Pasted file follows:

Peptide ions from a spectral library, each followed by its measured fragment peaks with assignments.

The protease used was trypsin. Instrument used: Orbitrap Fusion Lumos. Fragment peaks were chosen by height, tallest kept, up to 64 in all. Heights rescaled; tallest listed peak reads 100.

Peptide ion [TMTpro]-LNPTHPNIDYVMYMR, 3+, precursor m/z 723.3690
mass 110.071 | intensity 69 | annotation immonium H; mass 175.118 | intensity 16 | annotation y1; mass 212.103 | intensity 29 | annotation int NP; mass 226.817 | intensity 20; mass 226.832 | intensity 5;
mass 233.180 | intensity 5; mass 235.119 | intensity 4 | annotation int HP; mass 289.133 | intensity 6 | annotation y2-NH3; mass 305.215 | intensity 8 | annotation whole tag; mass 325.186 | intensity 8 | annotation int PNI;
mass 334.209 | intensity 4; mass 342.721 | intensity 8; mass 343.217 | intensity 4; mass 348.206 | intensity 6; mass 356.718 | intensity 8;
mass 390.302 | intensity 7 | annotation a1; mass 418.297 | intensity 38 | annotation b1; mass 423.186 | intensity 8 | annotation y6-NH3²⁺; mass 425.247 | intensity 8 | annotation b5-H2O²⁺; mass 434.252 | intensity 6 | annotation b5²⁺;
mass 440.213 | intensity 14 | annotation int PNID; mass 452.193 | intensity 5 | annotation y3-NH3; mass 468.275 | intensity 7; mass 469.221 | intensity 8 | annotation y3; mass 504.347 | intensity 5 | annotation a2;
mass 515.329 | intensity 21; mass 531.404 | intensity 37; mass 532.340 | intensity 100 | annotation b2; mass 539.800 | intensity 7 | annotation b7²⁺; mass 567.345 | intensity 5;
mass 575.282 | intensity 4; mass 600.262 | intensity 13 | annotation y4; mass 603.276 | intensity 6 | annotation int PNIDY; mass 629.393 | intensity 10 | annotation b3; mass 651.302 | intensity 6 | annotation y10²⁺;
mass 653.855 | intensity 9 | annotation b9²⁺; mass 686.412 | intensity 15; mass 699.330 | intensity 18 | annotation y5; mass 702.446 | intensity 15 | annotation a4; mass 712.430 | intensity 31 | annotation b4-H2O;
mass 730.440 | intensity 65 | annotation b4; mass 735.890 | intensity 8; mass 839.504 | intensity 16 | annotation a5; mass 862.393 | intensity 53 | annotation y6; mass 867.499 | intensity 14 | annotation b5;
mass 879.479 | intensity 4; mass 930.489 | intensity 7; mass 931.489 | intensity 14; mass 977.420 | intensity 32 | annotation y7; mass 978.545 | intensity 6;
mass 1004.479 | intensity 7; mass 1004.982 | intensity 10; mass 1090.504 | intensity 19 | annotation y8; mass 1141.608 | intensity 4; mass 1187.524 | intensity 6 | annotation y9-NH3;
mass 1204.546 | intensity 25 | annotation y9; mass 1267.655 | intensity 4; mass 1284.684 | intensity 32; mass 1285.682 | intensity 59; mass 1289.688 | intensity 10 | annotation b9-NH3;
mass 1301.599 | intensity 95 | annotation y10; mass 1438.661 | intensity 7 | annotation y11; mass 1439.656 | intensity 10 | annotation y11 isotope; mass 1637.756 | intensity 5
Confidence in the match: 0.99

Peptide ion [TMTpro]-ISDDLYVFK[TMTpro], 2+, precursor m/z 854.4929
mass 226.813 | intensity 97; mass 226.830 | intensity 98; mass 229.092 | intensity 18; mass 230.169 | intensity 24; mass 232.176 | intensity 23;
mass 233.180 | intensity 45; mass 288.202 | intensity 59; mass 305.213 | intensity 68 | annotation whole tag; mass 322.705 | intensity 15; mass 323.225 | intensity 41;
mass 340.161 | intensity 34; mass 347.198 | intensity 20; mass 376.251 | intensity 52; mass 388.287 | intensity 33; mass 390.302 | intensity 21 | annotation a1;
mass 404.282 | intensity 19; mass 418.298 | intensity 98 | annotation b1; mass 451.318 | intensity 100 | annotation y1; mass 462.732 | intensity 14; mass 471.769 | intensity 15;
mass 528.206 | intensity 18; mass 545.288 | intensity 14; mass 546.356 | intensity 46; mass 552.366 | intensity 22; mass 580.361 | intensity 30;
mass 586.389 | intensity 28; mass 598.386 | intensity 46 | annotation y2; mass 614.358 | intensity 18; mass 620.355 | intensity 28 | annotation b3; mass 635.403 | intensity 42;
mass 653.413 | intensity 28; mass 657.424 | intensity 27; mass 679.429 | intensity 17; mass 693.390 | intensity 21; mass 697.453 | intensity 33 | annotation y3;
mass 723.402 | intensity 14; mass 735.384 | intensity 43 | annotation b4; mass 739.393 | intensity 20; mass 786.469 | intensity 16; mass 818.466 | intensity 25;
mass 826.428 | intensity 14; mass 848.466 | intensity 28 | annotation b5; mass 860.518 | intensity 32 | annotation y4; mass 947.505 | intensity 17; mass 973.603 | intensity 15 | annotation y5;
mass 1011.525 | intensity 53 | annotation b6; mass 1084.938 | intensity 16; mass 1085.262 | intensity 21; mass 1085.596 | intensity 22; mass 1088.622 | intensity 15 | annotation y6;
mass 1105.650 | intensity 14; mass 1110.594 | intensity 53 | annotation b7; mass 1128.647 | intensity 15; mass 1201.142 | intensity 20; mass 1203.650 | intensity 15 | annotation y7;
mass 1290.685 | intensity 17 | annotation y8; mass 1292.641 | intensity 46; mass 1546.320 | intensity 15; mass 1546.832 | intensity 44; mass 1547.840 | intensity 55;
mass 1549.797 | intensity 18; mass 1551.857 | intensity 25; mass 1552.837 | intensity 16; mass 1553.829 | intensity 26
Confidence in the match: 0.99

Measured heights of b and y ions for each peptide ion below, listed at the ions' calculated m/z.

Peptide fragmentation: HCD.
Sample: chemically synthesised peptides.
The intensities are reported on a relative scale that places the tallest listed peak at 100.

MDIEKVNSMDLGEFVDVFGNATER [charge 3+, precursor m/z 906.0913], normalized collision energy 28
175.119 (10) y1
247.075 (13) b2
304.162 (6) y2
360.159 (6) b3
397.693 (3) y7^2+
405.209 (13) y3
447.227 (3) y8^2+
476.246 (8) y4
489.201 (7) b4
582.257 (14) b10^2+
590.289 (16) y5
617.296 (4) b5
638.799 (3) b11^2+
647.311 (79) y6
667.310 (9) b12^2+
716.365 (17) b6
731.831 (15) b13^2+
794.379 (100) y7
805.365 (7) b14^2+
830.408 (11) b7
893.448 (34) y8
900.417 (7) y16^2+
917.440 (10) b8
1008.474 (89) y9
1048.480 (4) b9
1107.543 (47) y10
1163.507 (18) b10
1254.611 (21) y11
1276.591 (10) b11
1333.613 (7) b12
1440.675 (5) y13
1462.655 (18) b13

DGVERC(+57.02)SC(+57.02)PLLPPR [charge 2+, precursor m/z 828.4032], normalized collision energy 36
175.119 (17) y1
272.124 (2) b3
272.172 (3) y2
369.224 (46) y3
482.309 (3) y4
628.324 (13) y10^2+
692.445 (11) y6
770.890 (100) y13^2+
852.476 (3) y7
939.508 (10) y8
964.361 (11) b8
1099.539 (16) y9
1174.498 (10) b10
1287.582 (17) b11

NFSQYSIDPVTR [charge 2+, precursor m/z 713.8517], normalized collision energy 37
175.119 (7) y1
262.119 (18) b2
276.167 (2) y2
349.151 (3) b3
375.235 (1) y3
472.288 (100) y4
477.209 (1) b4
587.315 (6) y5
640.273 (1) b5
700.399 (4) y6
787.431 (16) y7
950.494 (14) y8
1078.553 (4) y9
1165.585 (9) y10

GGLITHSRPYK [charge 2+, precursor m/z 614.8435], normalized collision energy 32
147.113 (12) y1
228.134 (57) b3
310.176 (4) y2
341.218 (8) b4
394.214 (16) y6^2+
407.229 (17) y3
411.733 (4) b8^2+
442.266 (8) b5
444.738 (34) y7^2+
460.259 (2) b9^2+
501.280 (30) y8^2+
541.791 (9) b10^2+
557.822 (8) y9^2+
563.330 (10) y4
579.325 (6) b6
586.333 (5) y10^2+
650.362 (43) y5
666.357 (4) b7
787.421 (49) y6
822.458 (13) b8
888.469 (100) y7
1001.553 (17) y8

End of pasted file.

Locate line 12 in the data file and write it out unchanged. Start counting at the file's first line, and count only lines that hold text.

mass 730.440 | intensity 65 | annotation b4; mass 735.890 | intensity 8; mass 839.504 | intensity 16 | annotation a5; mass 862.393 | intensity 53 | annotation y6; mass 867.499 | intensity 14 | annotation b5;